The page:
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Alternative ways to access the PTC License Server

vecTor
12-Amethyst

Alternative ways to access the PTC License Server

Hello Forum,

 

Our company runs a PTC License Server that is accessible via the company network. A number of "concurrent licenses" are managed and made available to employees via this License Server.

 

However, we'd like to use Creo on a certain workstation that is not allowed to access the company's network (i.e. join the company's domain) due to security reasons. Hence, we are looking for alternative ways to access the License Server to retrieve one of the company's licenses without connecting the workstation to the company domain.

 

For example, could a copy of the License Server be installed directly on the workstation -- and how would we have to go about this?

17 REPLIES 17
KenFarley
20-Turquoise
(To:vecTor)

I don't think you're going to be able to do this kind of thing, but maybe I'm wrong. There is a "borrow" license method available, but it still requires a person to be connected to the network to tell the license server that they are borrowing a license.

If it's only a temporary thing, or maybe if it's not, perhaps the best option would be to just get a new license for that one computer. Licenses are just subscriptions so you could pay for a year or as long as you need this independent operator to work for you. Once the job is done, you end the license.

vecTor
12-Amethyst
(To:KenFarley)

Hello and thank you for your answer.


Wouldn't it be possible that several license servers query the licenses via Flexnet directly over the Internet -- including a single-machine server installed on the workstation in question?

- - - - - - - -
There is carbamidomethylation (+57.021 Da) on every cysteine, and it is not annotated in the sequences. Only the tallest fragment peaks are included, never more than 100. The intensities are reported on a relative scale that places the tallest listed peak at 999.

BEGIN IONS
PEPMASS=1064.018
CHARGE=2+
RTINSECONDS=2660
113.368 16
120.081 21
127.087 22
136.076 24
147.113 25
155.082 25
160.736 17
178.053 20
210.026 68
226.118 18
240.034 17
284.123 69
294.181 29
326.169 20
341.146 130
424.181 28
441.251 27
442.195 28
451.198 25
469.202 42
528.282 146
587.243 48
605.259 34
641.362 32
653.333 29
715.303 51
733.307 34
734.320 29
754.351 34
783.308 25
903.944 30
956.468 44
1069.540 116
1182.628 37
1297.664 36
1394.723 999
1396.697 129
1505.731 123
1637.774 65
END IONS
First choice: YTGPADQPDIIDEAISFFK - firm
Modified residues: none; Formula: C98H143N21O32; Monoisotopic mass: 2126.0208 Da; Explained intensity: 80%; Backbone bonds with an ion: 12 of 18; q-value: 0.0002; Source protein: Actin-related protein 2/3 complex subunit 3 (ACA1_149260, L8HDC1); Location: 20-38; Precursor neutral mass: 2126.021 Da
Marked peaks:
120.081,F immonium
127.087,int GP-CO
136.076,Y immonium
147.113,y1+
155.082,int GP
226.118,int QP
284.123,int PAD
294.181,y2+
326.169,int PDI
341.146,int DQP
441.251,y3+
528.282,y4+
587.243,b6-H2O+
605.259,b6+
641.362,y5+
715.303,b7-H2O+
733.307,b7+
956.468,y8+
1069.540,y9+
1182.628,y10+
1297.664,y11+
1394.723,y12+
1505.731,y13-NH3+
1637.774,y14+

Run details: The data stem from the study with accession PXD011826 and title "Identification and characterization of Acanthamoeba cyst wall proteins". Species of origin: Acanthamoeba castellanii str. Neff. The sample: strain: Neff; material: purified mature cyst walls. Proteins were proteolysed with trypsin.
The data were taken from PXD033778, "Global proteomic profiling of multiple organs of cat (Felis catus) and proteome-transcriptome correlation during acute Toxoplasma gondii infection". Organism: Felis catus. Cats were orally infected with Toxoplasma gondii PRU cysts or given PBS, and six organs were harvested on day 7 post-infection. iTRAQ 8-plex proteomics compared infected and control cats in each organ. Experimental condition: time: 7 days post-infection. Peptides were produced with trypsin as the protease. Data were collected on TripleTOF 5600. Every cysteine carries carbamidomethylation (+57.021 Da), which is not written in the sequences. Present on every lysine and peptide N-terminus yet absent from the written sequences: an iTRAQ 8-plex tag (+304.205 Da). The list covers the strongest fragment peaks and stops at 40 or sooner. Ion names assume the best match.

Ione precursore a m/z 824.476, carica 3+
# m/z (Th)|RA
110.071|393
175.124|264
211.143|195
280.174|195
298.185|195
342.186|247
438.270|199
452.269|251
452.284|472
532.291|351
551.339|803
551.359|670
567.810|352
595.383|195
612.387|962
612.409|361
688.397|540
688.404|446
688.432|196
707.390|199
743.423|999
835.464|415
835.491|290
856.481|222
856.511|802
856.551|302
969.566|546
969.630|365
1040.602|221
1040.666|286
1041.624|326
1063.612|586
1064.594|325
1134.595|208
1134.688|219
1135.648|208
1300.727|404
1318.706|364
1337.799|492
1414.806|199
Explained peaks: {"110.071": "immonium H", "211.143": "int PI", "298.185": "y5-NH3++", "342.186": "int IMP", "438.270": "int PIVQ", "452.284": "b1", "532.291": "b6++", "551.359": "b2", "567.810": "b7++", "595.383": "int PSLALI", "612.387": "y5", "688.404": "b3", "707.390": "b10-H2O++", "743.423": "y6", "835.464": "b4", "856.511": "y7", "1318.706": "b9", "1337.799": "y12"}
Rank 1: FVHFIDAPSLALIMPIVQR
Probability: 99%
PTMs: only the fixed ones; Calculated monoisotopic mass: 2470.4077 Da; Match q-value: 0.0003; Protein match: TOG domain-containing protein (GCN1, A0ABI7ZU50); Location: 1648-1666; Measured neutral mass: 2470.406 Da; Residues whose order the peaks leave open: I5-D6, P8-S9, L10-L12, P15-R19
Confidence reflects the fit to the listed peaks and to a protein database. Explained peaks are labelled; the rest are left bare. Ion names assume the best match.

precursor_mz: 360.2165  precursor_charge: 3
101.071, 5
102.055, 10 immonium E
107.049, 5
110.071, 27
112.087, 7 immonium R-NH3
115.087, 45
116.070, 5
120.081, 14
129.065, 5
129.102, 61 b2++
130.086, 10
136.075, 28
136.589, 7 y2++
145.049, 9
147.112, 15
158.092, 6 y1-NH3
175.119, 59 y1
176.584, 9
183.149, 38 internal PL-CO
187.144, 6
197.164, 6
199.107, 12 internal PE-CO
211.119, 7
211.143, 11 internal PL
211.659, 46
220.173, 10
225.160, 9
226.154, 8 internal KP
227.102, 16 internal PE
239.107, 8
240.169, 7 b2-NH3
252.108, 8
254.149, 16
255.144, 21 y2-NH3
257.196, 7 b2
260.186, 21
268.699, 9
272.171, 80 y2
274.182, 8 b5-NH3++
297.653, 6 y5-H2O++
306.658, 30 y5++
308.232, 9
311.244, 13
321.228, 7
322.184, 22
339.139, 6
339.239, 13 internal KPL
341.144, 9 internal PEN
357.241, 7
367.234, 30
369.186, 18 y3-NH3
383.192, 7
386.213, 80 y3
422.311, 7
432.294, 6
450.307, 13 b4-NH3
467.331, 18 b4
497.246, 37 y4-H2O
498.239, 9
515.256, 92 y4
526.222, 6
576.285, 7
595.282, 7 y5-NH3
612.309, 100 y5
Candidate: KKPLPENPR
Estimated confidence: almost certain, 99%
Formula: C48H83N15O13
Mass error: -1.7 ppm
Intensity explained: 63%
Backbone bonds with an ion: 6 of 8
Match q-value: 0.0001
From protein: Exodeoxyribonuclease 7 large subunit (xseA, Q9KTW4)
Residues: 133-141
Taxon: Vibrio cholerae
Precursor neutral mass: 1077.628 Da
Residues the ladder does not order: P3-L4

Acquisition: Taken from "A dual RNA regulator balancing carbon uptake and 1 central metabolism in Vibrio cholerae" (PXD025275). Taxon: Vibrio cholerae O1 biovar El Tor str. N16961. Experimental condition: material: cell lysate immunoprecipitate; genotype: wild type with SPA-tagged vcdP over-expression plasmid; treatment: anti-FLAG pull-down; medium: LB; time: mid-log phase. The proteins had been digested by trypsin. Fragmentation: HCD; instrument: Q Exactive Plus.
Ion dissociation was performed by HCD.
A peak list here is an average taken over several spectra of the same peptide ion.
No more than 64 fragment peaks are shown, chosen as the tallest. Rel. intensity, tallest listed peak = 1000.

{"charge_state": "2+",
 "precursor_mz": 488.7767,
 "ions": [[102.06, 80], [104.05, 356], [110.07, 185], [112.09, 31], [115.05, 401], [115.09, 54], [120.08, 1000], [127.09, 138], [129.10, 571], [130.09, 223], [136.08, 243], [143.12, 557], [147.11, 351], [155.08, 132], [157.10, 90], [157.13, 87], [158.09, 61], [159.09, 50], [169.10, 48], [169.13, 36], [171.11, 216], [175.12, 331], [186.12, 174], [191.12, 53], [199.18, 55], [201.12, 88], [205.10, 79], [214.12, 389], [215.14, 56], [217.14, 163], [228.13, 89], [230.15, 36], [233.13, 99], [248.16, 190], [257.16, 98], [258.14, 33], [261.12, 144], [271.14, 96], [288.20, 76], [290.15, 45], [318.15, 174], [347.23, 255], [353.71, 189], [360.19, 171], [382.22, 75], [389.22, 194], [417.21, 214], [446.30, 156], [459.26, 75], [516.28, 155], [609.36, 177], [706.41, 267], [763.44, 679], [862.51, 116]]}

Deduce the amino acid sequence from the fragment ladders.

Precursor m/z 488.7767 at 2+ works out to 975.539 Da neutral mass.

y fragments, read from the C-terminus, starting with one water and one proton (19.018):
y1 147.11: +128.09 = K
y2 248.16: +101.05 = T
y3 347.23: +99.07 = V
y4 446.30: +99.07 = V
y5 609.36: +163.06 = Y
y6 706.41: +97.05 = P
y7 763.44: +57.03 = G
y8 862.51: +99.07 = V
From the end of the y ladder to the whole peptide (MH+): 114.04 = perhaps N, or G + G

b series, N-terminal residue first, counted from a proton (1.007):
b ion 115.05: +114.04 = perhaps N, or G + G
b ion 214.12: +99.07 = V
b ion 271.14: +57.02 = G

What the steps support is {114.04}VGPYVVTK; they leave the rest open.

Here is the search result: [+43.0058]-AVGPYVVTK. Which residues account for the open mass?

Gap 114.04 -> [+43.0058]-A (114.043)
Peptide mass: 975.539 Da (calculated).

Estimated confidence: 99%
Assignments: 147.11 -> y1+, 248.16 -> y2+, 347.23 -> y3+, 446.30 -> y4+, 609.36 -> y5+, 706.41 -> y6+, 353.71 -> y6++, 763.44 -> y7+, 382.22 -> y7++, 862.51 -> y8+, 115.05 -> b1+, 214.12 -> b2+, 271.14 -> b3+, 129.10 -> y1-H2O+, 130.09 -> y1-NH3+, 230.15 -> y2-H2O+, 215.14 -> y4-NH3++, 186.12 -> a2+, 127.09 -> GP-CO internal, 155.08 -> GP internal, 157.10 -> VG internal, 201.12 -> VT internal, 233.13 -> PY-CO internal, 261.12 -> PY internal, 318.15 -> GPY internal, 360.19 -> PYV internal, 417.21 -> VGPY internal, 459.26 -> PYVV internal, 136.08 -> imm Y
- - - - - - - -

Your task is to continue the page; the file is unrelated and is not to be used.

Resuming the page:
KenFarley
20-Turquoise
(To:vecTor)

In olden times, we used to do this. I could run Pro/E at home and do analyses and other such stuff that I didn't need the network servers for. These days, though, the IT folk and system operators are absolutely forbidding having such an "open door" to the server. To use Creo elsewhere (like quarantined folk are) is via a VPN where you are still logged into the network, etc. Also forced two-factor authentication via additional software/hardware. That's why I didn't suggest this method, 'cause it's probably not allowed wherever you work.

BenLoosli
22-Sapphire III
(To:vecTor)

I would think the best way would be to transfer one of your licenses from the pool to that one workstation. That would make it its own license server and never need to connect to your network.

 

vecTor
12-Amethyst
(To:BenLoosli)

Yes, but unfortunately the company does not accept this solution.

 

Probably that's because all licenses they have are of the concurrent type, and if one is assigned to the workstation in question, other employees will not be able to use this license while it is not used on that workstation (about 80% of the time).

dnordin
14-Alexandrite
(To:vecTor)

If the license is for a single PC, you can purchase a node-locked license for just that PC. Node-locked licenses are typically cheaper than floating licenses, but it is an expense that is to be expected if you wish to work with off network hardware.

 

Another option is to constantly move a single license to the standalone PC every time it is used, and then move it back when it is not in use. This is definitely inconvenient, and difficult to maintain compliance to the license agreement (and it is a potential red flag to PTC).

 

Yet another option is to examine the use of "forest" domains (my terminology may be incorrect). Our network group researched this option, but it was never tested or implemented. The technique involved multiple separate lower level domains that could communicate with a top level domain, but could not communicate across the lower levels. If the license server is established in the top level domain, then, in theory, all the independent lower level domains could access the same license server while maintaining separation from the other domains. This may not be an option if you truly cannot connect the single PC to any network.

 

Regards,

Dan N.

TomU
23-Emerald II
(To:vecTor)


@vecTor wrote:

... we'd like to use Creo on a certain workstation that is not allowed to access the company's network (i.e. join the company's domain) due to security reasons. Hence, we are looking for alternative ways to access the License Server to retrieve one of the company's licenses without connecting the workstation to the company domain.